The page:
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Subject: Silverfish


From: Holly Chase <>
Date: Wednesday, June 6, 2007
I am the Museum Coordinator/Collections Manager for a small, private
Chinese art museum located in Southern California. I hope that you
can help me with some concerns regarding a possible silverfish/moth

Last week I had found a large, healthy silverfish crawling on the
fabric of one of our display cases that currently houses 17-19th
Century silk dragon robes. In a few weeks, we are scheduled to
install several 18-20th century scroll paintings, which are very
vulnerable to silverfish, in that same case. What's more, about 3
weeks ago I had found in a nearby case two dead web clothing moths.
I have since installed a moth pheromone lure in one case and a few
silverfish food baits in sticky traps in the other. As of yet, I
have not found other signs of infestation- yet I am still not fully
convinced that we are safe. Furthermore, at the end of this month
the silk robes will be taken down from display and placed into
storage where we have several delicate Chinese scroll paintings
housed. I am clearly worried about the possibility of an infestation
and moving infested artworks into a new area.

I had contacted one paper conservator who advised against fumigating
the robes explaining that fumigation tends to leave a chemical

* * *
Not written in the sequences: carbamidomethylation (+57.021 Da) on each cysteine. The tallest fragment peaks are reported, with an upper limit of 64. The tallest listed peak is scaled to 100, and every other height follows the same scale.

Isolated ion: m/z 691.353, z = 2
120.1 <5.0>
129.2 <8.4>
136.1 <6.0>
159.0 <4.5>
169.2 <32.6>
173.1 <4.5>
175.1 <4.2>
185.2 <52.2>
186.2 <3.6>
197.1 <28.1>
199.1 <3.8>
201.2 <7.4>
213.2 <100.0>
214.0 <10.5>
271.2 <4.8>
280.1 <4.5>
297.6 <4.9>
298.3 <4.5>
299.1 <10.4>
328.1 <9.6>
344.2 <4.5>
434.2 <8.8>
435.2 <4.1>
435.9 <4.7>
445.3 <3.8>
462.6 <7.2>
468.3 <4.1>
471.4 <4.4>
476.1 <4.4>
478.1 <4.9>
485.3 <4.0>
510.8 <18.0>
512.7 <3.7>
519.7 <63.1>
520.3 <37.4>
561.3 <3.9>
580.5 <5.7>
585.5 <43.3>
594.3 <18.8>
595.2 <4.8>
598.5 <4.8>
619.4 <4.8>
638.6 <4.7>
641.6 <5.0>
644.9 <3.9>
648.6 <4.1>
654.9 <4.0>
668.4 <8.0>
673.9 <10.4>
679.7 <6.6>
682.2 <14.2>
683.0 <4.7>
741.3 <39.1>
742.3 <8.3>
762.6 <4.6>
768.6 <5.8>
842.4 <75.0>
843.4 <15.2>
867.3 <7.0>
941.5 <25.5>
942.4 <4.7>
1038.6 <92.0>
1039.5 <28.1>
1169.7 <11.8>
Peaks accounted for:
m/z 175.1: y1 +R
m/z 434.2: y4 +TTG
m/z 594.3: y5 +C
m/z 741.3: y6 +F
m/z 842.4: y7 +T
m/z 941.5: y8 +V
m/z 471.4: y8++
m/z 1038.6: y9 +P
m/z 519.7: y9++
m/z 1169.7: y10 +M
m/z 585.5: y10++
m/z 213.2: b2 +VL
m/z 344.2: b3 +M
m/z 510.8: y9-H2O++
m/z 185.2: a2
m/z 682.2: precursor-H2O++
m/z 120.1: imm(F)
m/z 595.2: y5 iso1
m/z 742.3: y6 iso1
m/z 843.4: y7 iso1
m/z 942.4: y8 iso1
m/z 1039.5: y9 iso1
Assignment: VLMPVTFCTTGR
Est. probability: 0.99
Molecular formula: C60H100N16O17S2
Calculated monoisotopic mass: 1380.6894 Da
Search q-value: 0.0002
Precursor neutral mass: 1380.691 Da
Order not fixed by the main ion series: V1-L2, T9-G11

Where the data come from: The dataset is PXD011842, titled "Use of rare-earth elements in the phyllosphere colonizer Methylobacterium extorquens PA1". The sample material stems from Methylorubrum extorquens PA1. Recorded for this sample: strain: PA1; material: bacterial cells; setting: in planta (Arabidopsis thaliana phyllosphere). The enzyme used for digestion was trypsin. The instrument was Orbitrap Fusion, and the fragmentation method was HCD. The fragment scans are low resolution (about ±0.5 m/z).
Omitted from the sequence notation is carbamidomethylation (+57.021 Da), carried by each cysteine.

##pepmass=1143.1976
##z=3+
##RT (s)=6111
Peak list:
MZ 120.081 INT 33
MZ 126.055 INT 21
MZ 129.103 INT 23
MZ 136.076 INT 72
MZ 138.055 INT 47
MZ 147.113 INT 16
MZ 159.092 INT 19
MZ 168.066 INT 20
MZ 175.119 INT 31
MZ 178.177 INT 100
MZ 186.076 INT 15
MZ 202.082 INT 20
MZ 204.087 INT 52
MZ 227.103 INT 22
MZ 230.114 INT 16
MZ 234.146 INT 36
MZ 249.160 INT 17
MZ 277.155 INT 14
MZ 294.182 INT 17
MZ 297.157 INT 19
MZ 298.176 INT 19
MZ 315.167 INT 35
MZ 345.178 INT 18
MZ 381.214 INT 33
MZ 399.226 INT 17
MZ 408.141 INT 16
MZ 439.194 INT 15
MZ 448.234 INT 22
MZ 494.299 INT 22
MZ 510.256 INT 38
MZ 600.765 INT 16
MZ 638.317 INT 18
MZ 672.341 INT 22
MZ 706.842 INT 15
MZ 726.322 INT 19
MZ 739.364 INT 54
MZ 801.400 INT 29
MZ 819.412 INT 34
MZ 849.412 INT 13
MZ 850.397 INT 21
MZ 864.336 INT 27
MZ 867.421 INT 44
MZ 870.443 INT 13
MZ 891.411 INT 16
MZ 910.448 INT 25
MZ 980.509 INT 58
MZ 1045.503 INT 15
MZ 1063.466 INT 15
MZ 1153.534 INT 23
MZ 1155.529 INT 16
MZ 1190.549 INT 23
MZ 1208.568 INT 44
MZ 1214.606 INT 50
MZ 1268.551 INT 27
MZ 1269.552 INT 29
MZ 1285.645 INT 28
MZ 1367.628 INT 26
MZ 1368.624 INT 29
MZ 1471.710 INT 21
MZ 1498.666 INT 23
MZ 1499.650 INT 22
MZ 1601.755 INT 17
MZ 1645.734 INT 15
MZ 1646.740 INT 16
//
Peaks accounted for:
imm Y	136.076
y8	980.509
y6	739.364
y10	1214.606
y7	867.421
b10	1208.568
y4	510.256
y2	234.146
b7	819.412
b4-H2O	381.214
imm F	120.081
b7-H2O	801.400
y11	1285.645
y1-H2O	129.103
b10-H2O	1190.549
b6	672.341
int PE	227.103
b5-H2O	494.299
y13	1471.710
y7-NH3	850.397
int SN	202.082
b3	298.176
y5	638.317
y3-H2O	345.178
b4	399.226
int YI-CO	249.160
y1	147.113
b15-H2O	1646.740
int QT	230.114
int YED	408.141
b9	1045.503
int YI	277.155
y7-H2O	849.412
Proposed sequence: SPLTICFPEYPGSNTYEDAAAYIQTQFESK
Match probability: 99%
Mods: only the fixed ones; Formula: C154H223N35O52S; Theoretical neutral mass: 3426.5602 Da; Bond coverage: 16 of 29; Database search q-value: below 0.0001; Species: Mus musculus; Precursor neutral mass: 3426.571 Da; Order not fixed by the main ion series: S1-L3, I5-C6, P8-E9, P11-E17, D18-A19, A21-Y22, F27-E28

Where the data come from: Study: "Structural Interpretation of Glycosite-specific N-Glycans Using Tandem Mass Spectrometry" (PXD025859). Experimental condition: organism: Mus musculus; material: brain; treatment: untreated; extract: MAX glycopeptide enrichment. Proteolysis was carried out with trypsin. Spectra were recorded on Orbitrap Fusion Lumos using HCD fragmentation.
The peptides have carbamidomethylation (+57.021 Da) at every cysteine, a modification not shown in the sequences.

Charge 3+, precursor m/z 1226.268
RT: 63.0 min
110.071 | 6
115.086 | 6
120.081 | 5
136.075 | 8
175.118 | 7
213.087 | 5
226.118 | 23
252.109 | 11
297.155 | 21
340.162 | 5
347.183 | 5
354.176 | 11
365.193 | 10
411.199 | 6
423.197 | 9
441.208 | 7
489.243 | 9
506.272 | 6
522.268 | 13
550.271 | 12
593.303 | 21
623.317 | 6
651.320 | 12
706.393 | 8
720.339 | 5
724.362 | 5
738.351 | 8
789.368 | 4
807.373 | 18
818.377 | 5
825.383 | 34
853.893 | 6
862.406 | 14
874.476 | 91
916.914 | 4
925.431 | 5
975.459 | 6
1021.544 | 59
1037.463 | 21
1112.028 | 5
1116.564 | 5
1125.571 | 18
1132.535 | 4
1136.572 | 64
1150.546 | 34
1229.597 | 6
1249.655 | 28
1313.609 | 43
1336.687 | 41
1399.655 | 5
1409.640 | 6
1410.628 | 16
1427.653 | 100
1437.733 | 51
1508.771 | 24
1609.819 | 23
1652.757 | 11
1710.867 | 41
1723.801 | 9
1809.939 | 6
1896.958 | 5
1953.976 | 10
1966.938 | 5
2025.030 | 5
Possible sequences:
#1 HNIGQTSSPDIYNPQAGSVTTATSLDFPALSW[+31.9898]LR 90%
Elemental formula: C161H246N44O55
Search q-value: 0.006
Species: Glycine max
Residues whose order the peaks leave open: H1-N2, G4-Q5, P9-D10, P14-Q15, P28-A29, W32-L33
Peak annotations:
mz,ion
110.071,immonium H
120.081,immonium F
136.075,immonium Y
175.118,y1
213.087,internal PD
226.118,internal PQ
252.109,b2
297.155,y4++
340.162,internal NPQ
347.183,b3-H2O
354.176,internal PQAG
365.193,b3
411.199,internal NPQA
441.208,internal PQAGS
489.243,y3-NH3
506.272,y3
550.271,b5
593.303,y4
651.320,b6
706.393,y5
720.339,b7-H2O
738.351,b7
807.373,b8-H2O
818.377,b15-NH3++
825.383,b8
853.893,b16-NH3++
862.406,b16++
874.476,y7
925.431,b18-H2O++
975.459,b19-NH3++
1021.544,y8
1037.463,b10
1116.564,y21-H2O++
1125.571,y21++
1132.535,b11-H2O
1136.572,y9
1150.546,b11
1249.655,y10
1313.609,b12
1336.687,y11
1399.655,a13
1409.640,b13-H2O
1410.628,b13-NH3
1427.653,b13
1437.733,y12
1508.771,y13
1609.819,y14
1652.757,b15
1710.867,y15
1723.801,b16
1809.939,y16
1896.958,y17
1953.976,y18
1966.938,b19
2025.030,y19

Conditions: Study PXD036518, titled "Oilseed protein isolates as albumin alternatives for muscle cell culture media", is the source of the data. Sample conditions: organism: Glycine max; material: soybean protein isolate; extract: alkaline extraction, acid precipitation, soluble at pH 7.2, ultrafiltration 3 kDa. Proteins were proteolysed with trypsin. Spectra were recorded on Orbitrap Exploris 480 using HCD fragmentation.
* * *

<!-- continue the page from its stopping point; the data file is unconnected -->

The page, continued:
residue on fabrics. Instead, she suggested finding an "anoxia
treatment chamber" but didn't know of anyone in the area who has

Do any of you know of places in Southern California that have anoxia
treatment chambers? I would also like to know if you have any
textile conservators in the area whom you could recommend. I am
thinking that we may have to hire a conservator to come out to
supervise the treatment.

I am also worried that we need to treat the tall display cases
before we install any new exhibitions. Unfortunately, these cases
are built into the walls of our gallery and cannot be removed. They
are not air tight either as there are gaps between the sheets of
glass. Do you have any advice as to how we should treat the cases?
Is this something that a conservator should and could oversee?

Does finding one silverfish and a few dead moths justify treating
all the artwork and cases in that gallery?

Any assistance or advice you can send me would be greatly
appreciated. I am sincerely in a bit of a panic for having found
these pests and want to make sure we act as quickly as possible.

Holly C. Chase
Museum Coordinator/Collections Manager
Torrance, CA 90501
310-222-9219 ext: 2219

                  Conservation DistList Instance 21:9
                   Distributed: Friday, June 8, 2007
                        Message Id: cdl-21-9-043
Received on Wednesday, 6 June, 2007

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